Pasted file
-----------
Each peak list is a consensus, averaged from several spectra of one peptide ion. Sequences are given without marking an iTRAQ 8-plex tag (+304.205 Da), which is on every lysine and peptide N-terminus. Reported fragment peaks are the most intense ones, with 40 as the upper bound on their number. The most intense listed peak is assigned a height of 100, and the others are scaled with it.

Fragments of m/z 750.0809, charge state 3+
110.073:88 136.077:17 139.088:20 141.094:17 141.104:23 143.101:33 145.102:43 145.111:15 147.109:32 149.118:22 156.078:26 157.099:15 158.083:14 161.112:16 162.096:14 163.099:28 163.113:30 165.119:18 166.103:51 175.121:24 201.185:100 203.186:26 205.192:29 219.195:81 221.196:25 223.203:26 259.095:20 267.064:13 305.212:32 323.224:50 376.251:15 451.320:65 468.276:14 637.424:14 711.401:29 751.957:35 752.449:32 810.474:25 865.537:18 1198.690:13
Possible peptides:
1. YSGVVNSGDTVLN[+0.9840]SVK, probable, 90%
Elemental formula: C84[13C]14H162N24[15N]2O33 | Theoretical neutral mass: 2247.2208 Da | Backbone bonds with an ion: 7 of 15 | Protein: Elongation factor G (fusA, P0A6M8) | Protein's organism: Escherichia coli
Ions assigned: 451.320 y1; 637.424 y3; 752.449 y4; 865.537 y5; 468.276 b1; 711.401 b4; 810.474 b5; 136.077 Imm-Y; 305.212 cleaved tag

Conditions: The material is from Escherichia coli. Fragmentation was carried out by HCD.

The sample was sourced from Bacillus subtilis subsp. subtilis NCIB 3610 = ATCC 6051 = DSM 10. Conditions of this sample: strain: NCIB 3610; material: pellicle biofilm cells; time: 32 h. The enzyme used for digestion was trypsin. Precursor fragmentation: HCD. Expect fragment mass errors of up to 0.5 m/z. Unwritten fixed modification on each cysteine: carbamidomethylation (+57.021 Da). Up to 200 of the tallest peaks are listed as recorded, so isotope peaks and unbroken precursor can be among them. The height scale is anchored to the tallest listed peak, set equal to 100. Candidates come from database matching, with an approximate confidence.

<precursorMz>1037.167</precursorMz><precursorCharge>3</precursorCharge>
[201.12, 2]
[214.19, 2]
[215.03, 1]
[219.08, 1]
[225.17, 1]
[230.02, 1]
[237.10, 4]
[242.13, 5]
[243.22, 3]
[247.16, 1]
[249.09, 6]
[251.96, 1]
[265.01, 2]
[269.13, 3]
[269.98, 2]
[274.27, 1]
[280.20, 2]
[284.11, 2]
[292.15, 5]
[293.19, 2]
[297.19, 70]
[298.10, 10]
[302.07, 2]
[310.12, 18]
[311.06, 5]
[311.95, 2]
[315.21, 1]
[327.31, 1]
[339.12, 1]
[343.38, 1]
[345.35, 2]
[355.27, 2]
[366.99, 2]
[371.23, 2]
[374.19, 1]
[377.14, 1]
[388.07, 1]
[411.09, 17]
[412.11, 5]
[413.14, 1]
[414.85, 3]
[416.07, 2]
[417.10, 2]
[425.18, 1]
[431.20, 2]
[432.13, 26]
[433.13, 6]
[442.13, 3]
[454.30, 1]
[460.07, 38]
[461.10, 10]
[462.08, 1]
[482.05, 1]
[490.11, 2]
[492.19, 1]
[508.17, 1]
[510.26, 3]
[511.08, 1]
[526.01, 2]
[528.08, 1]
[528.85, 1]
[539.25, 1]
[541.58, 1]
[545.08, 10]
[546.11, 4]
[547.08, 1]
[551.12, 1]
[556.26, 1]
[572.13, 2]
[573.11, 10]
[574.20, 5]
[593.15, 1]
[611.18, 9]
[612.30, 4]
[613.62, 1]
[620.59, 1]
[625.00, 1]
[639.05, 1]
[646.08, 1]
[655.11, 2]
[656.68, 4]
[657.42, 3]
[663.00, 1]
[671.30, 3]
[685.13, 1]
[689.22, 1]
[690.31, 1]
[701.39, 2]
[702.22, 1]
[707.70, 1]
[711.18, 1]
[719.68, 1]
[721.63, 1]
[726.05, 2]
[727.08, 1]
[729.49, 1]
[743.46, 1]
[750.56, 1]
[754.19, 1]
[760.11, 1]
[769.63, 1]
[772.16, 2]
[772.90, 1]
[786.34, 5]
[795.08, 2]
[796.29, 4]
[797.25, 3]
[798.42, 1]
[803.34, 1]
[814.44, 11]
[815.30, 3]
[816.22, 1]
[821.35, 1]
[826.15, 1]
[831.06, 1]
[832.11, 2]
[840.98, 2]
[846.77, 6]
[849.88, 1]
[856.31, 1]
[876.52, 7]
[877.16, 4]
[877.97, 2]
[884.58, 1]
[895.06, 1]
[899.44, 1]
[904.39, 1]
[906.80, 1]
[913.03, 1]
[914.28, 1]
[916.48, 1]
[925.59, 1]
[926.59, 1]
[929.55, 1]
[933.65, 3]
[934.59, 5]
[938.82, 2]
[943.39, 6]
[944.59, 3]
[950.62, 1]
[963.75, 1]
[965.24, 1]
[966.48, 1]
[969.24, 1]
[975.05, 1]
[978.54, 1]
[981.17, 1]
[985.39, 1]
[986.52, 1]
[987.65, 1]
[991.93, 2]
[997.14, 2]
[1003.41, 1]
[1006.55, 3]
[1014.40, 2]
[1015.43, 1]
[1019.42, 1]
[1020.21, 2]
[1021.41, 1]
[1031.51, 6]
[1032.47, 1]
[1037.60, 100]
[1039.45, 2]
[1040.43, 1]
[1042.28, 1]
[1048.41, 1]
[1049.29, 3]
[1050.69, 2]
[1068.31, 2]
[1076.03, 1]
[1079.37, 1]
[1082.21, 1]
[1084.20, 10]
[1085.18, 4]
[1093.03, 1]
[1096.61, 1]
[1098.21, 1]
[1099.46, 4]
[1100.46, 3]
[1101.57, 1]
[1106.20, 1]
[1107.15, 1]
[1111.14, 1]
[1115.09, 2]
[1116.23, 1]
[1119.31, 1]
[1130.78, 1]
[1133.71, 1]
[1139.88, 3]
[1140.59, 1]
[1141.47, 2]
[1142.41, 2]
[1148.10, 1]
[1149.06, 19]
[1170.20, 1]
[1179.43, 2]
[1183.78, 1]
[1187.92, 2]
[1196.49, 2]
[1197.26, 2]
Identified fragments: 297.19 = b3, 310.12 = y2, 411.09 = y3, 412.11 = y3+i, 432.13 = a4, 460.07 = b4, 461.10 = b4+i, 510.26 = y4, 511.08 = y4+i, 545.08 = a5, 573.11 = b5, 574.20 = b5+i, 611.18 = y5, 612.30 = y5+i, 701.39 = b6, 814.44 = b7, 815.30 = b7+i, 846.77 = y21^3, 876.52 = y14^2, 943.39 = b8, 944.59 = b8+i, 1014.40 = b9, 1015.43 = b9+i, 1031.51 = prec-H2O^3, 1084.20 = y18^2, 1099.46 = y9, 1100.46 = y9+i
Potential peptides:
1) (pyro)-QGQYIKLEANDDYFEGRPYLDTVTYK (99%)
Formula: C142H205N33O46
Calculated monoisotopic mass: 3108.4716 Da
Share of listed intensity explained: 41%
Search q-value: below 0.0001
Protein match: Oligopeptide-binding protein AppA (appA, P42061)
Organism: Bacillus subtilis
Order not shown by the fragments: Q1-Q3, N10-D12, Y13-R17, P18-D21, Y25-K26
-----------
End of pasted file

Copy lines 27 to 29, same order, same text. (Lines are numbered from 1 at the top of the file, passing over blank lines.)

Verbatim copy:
[280.20, 2]
[284.11, 2]
[292.15, 5]